Agency for Science, Technology and Research Singapore

Singapore, Singapore

Agency for Science, Technology and Research Singapore

Singapore, Singapore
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Chen N.,Massachusetts Institute of Technology | Chen N.,Agency for Science, Technology and Research Singapore | Sugihara H.,Massachusetts Institute of Technology | Sur M.,Massachusetts Institute of Technology
Nature Neuroscience | Year: 2015

Cholinergic modulation of cortex powerfully influences information processing and brain states, causing robust desynchronization of local field potentials and strong decorrelation of responses between neurons. We found that intracortical cholinergic inputs to mouse visual cortex specifically and differentially drive a defined cortical microcircuit: they facilitate somatostatin-expressing (SOM) inhibitory neurons that in turn inhibit parvalbumin-expressing inhibitory neurons and pyramidal neurons. Selective optogenetic inhibition of SOM responses blocked desynchronization and decorrelation, demonstrating that direct cholinergic activation of SOM neurons is necessary for this phenomenon. Optogenetic inhibition of vasoactive intestinal peptide-expressing neurons did not block desynchronization, despite these neurons being activated at high levels of cholinergic drive. Direct optogenetic SOM activation, independent of cholinergic modulation, was sufficient to induce desynchronization. Together, these findings demonstrate a mechanistic basis for temporal structure in cortical populations and the crucial role of neuromodulatory drive in specific inhibitory-excitatory circuits in actively shaping the dynamics of neuronal activity. © 2015 Nature America, Inc.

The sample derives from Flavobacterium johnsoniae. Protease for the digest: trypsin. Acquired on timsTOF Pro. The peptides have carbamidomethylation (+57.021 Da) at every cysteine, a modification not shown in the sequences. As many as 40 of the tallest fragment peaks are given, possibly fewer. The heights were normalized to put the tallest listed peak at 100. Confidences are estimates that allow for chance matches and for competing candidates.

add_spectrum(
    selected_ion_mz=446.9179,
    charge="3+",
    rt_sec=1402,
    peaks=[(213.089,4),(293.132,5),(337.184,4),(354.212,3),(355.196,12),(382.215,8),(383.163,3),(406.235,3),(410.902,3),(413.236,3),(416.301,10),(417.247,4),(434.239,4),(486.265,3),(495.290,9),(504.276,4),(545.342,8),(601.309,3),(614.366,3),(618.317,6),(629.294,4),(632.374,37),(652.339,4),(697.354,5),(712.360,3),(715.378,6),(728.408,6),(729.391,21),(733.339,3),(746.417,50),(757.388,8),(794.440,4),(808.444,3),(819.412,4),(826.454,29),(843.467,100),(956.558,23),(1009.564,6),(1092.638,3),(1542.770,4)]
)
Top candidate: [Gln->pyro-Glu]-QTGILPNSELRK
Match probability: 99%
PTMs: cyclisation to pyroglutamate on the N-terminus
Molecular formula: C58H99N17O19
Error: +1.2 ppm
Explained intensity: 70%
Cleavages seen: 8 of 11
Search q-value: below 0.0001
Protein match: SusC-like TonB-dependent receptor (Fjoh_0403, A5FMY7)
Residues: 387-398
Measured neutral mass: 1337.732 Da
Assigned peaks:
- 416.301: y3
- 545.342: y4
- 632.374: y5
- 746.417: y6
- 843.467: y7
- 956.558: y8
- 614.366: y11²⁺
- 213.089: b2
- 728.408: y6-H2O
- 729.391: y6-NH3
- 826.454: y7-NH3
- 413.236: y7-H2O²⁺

Hoe K.K.,Agency for Science, Technology and Research Singapore | Verma C.S.,Agency for Science, Technology and Research Singapore | Verma C.S.,National University of Singapore | Lane D.P.,National University of Singapore
Nature Reviews Drug Discovery | Year: 2014